Achieving universal health coverage for all is at the heart of this year’s WHO’s Hand Hygiene campaign; this includes access for all to quality essential healthcare services. Infection prevention control (IPC) including hand hygiene has been shown to play a crucial role in improving quality care and patient safety across health care facilities (HCFs). For this year’s campaign WHO has issued a call to action to key stakeholders in IPC and water, sanitation and hygiene (WASH):
- Health workers: Champion clean care – it’s in your hands.
- IPC leaders: Monitor infection prevention and control standards – take action and improve practices.
- Health facility leaders: Is your facility up to WHO infection control and hand hygiene standards? Take part in the WHO survey 2019 and take action!
- Ministries of health: Does your country meet infection prevention and control standards? Monitor and act to achieve quality universal health coverage.
- Patient advocacy groups: Ask for clean care – it’s your right.
Part of this call to action is the invitation to take part in the 2019 WHO Global Survey on Infection Prevention and Control (IPC) and Hand Hygiene. All global healthcare facilities are invited to participate and the survey is open until 16 July 2019.
There are 2 components to the survey:
- WHO Infection Prevention and Control Assessment Framework (IPCAF)
- WHO Hand Hygiene Self-Assessment Framework (HHSAF)
Both elements assess the current IPC / hand hygiene situation in HCFs and detect key issues and shortcomings that require attention and improvement. The results can be used to develop an action plan and with repeated use over time the results can be used to monitor progress and improvement.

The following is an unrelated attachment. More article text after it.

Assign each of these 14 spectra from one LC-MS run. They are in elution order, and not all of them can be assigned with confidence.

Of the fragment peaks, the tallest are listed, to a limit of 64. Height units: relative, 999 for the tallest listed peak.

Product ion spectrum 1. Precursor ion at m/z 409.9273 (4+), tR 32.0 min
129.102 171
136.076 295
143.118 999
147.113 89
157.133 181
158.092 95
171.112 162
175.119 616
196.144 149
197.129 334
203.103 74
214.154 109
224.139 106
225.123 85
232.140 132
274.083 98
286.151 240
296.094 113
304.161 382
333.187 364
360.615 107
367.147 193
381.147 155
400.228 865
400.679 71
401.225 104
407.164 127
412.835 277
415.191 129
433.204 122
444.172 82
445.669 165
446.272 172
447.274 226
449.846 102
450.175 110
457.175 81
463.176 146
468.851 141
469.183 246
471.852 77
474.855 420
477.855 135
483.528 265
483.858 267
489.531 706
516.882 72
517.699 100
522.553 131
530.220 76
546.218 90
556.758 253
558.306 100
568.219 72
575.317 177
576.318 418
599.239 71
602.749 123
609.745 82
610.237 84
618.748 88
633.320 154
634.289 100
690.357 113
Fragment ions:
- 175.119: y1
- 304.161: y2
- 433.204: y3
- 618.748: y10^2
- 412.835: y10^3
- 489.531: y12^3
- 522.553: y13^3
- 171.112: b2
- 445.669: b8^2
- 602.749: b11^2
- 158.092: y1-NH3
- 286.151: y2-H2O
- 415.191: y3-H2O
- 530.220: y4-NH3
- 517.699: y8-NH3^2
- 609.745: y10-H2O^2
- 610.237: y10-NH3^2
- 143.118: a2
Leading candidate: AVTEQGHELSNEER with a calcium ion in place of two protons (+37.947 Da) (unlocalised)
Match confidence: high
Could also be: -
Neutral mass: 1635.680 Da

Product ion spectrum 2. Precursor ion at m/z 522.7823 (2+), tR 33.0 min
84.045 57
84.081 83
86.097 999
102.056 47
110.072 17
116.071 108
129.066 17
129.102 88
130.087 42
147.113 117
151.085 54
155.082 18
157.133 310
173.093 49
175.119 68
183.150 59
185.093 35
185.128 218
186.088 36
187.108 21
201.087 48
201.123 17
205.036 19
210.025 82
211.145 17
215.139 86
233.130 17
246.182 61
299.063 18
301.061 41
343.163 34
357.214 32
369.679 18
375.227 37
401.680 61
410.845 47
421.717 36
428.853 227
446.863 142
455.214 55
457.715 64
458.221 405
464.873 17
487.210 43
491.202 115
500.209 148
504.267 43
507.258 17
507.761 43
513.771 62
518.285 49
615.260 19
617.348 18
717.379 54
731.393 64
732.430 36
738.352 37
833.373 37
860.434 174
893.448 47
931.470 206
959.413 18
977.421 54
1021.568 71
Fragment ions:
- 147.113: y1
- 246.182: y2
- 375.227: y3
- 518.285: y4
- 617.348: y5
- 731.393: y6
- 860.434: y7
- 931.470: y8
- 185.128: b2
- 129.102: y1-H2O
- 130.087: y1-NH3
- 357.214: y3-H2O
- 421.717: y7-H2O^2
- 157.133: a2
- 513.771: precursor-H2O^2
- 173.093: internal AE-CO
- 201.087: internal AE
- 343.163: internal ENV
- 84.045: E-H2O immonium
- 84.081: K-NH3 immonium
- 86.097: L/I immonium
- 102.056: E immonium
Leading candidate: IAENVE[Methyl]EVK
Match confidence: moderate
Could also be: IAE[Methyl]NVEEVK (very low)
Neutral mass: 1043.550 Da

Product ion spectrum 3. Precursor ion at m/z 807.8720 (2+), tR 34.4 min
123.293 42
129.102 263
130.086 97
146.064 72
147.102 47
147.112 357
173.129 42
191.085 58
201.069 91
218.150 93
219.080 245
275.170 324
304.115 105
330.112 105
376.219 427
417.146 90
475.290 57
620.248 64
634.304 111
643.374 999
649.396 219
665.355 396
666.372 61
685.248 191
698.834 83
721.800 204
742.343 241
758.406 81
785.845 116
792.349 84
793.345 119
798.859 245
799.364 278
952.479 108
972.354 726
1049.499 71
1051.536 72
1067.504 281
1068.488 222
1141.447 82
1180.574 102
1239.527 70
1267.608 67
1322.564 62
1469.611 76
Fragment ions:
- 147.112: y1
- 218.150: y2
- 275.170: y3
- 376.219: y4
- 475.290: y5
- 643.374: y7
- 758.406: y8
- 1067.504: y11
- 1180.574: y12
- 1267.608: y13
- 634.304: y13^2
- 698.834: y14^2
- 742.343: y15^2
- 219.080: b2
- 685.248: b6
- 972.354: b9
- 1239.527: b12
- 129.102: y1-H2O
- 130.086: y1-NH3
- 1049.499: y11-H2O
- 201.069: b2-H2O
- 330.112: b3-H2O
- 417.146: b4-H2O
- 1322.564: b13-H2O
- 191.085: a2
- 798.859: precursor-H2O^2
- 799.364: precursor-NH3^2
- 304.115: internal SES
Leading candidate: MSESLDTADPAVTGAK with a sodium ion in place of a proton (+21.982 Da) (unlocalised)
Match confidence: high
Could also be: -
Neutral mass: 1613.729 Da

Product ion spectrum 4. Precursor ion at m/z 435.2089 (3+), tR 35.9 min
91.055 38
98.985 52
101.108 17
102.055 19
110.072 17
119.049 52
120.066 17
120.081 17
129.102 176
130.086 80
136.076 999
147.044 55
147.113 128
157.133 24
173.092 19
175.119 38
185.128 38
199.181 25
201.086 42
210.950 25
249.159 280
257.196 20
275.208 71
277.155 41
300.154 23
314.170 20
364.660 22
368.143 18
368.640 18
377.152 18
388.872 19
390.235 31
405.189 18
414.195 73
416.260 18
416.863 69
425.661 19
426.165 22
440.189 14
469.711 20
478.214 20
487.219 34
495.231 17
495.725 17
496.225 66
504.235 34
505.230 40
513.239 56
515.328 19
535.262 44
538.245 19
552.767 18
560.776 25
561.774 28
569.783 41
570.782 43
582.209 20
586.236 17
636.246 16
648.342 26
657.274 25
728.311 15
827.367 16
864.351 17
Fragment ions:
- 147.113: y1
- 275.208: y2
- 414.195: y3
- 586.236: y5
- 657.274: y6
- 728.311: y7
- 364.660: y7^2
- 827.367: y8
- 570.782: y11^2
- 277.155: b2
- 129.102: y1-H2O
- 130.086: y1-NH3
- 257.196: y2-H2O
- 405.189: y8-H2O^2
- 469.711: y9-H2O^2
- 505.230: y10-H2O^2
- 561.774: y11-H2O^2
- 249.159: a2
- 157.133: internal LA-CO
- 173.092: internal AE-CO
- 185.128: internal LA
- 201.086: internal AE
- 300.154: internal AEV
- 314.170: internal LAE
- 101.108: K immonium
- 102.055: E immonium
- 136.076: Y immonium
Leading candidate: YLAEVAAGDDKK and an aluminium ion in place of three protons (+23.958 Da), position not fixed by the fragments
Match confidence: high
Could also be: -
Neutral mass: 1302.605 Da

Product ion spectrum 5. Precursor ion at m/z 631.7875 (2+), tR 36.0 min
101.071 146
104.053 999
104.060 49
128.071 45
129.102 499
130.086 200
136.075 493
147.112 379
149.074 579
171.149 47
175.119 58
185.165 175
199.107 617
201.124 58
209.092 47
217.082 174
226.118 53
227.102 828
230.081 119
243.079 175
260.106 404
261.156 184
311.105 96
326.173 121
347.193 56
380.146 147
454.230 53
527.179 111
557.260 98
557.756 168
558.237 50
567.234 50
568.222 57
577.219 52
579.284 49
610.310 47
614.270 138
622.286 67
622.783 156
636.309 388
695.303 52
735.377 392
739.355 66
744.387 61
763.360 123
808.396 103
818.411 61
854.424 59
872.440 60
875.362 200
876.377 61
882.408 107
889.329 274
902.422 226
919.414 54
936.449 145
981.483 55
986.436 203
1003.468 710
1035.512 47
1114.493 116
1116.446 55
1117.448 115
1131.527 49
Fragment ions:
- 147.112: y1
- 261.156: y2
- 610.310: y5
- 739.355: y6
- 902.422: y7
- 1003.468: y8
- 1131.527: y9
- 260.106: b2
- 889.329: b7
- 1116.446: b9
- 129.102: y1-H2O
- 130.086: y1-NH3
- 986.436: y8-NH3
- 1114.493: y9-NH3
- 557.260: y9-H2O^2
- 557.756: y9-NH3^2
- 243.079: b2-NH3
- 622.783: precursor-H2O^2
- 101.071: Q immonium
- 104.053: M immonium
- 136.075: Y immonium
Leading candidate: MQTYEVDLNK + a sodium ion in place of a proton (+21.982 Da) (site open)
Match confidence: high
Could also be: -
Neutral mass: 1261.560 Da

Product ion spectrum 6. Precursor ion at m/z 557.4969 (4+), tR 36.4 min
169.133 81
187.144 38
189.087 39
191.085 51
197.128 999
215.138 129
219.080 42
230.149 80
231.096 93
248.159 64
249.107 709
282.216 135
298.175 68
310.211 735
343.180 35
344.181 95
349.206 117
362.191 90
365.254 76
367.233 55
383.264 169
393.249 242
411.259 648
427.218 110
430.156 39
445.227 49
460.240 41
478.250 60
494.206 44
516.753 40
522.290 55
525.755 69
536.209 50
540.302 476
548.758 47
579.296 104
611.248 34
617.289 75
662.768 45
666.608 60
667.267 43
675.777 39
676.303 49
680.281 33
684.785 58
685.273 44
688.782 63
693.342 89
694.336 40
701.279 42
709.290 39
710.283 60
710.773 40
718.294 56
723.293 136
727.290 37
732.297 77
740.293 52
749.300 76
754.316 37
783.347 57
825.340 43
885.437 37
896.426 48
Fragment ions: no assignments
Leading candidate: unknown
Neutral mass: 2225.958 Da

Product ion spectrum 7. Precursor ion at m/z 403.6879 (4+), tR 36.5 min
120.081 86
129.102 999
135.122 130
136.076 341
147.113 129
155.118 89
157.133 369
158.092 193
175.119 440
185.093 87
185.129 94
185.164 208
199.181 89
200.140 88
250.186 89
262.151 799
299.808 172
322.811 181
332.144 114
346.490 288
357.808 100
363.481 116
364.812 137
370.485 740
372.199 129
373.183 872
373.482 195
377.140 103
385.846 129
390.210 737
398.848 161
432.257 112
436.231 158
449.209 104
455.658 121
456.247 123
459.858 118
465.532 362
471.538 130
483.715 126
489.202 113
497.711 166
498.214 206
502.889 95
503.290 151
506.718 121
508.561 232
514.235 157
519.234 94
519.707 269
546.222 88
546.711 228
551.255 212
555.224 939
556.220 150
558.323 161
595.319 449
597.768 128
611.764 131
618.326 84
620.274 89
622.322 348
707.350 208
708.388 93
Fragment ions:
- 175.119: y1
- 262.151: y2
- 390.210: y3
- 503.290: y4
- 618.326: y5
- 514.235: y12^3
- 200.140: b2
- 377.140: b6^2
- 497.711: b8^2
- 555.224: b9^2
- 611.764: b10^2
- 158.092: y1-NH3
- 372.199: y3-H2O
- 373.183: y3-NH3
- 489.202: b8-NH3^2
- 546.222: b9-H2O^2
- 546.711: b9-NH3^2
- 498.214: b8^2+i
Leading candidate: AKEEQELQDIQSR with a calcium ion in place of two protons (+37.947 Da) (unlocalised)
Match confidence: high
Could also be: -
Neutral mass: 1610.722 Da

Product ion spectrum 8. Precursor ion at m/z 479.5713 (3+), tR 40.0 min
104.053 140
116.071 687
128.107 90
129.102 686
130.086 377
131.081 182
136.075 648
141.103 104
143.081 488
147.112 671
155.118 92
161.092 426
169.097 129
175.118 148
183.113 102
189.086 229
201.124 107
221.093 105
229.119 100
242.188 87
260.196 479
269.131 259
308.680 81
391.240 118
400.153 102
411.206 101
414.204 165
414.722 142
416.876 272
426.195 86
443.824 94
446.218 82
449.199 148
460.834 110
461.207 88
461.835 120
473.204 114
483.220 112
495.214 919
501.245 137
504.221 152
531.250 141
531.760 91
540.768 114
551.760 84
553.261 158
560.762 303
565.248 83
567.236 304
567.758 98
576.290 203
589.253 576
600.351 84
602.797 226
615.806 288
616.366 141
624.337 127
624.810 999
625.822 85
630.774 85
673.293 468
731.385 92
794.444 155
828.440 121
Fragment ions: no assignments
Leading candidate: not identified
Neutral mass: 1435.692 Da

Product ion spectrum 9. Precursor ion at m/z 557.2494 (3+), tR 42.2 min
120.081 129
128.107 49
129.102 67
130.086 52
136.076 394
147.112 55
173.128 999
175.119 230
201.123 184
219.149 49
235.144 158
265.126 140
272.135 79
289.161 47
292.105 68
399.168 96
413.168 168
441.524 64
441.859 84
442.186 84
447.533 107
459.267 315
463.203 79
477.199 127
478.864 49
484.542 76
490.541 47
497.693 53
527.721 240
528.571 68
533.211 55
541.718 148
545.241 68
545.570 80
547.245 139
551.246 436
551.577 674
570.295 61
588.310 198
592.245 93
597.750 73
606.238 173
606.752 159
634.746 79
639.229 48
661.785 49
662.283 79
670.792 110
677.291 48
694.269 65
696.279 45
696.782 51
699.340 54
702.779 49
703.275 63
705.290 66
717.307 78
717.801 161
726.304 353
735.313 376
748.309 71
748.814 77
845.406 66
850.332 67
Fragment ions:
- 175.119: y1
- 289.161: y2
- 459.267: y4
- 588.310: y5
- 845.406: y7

Environmental cleaning is an essential part of IPC. Assessing whether an area is considered “clean” is very subjective, and visibly clean may be very different from microbiologically clean (see Soapbox’s WASH & CLEAN study for more information). Within HCFs, staff who clean are the interface between WASH and IPC. They work in environments where healthcare-associated infections (HAIs) are unacceptably high and the widespread use of antibiotics due to unclean, unsafe environments is driving the threat of antimicrobial resistance. This invisible workforce is often neglected and this highlights a missed opportunity for improvement of environmental hygiene.
Our TEACH CLEAN package is targeted towards this invisible workforce and presents information and materials required to deliver comprehensive, participatory training on safe environmental cleaning, applying aspects of essential IPC for these tasks.
Part of the package is a set of illustrated guidelines for a selection of the key tasks contained within cleaning procedure guidelines. This component of the package is particularly useful as a visual guide and aide-memoire for training healthcare workers with limited literacy skills and can be applied to wider facility staff.